Google Online Security Blog; Marc Stevens (CWI Amsterdam), Elie Bursztein (Google), Pierre Karpman (CWI Amsterdam), Ange Albertini (Google), Yarik Markov (Google), Alex Petit Bianco (Google), Clement Baisse (Google)
Cryptographic hash functions like SHA-1 are a cryptographer’s swiss army knife. You’ll find that hashes play a role in browser security, managing code repositories, or even just detecting duplicate files in storage. Hash functions compress large amounts of data into a small message digest. As a cryptographic requirement for wide-spread use, finding two messages that lead to the same digest should be computationally infeasible. Over time however, this requirement can fail due to attacks on the mathematical underpinnings of hash functions or to increases in computational power.
Today, more than 20 years after of SHA-1 was first introduced, we are announcing the first practical technique for generating a collision.
National Institutes of Health, Data@NIH blog, Patti Brennan
The amount and diversity of data generated by NIH-funded research programs continues to grow rapidly; safe, scalable storage solutions, new analytic approaches, and an adaptable workforce are urgently needed. As this unprecedented revolution in biomedical information unfolds and NIH looks to the future of data science, some pitfalls remain! We must ensure that researchers have the ability to make meaningful use of this increasingly massive biomedical data resource. It is timely and critical for NIH to identify and implement new strategies to improve data discoverability, utility, and sustainability, including moving many large data sets into the cloud and making them adherent to the FAIR PrinciplesExit Link Disclaimer—Findable, Accessible, Interoperable, and Reusable. Success in meeting this challenge will require leveraging the findings from the Big Data to Knowledge (BD2K) program, and a major infusion of resources.
Over the next several months, I will be working with NIH’s 27 ICs to develop efficient strategies to improve data discoverability, utility, and sustainability for the biomedical research community. I will work with the Division of Program Coordination, Planning, and Strategic Initiatives to engage the various pilot projects that are identifying critical points of success for future data science efforts. As part of this effort, the second phase of NIH’s cornerstone data science initiative, the Big Data to Knowledge (BD2K) program, will include investments to accelerate progress in the development of these new strategies through a pilot program for an NIH data Commons.
arXiv, Physics > Chemical Physics; Felix A. Faber, Luke Hutchison, Bing Huang, Justin Gilmer, Samuel S. Schoenholz, George E. Dahl, Oriol Vinyals, Steven Kearnes, Patrick F. Riley, O. Anatole von Lilienfeld
We investigate the impact of choosing regressors and molecular representations for the construction of fast machine learning (ML) models of thirteen electronic ground-state properties of organic molecules. The performance of each regressor/representation/property combination is assessed with learning curves which report approximation errors as a function of training set size. Molecular structures and properties at hybrid density functional theory (DFT) level of theory used for training and testing come from the QM9 database [Ramakrishnan et al, Scientific Data 1 140022 (2014)] and include dipole moment, polarizability, HOMO/LUMO energies and gap, electronic spatial extent, zero point vibrational energy, enthalpies and free energies of atomization, heat capacity and the highest fundamental vibrational frequency. Various representations from the literature have been studied (Coulomb matrix, bag of bonds, BAML and ECFP4, molecular graphs (MG)), as well as newly developed distribution based variants including histograms of distances (HD), and angles (HDA/MARAD), and dihedrals (HDAD). Regressors include linear models (Bayesian ridge regression (BR) and linear regression with elastic net regularization (EN)), random forest (RF), kernel ridge regression (KRR) and two types of neural networks, graph convolutions (GC) and gated graph networks (GG). We present numerical evidence that ML model predictions for all properties can reach an approximation error to DFT which is on par with chemical accuracy. These findings indicate that ML models could be more accurate than DFT if explicitly electron correlated quantum (or experimental) data was provided.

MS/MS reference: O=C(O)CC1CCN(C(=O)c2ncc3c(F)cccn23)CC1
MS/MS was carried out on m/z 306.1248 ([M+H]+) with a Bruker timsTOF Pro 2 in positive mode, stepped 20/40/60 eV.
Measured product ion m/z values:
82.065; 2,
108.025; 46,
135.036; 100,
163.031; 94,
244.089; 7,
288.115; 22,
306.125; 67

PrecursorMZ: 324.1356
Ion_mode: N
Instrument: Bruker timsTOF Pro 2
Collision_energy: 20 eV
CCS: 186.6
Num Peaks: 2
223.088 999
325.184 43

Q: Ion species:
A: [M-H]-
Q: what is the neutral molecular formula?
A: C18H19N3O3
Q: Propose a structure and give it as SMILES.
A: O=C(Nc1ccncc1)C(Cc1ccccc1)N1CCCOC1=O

When Anthony Tran took over the District’s public health lab late last year, he had a feeling something was wrong with its testing for the Zika virus. He had just come from the public health lab in New York City, where technicians had been finding markers for Zika in the blood of arriving travelers almost every day. In the smaller, but still international, city of Washington, the same test was negative — every time.
Soon, U.S. health officials joined in Tran’s concern: Samples supplied by the federal government of the frightening, mosquito-borne virus that were tested in the lab as a control were appearing as if they contained no virus.
“I knew then that something was tremendously wrong,” Tran said late last week in an interview. He halted testing, and with help from analysts at the Centers for Disease Control and Prevention, traced the problem to a mistake that any high school chemistry student could understand.
Company Data Science News
Palantir is combining “information on a subject’s schooling, family relationships, employment information, phone records, immigration history, foreign exchange program status, personal connections, biometric traits, criminal records, and home and work addresses” to aid Immigration and Customs Enforcement (ICE) in immigration and deportation cases.
The W3C released standards for web annotations that spell out “the data model, protocol and vocabulary for annotations.” This move will likely change the storage model for data from web commenting, especially if browsers become the commenting host rather than the current model where comments live on individual websites or in a handful of commenting services.
As the tech side of health care heats up (keep watching precision medicine), executives at top ten tech companies are leaving their jobs to launch health tech startups.
Apple is continuing to beef up its AI recruiting ability by announcing it will open a new office in Seattle which has become Silicon Valley North. Apple is also endowing a professorship in AI and machine learning at UDub.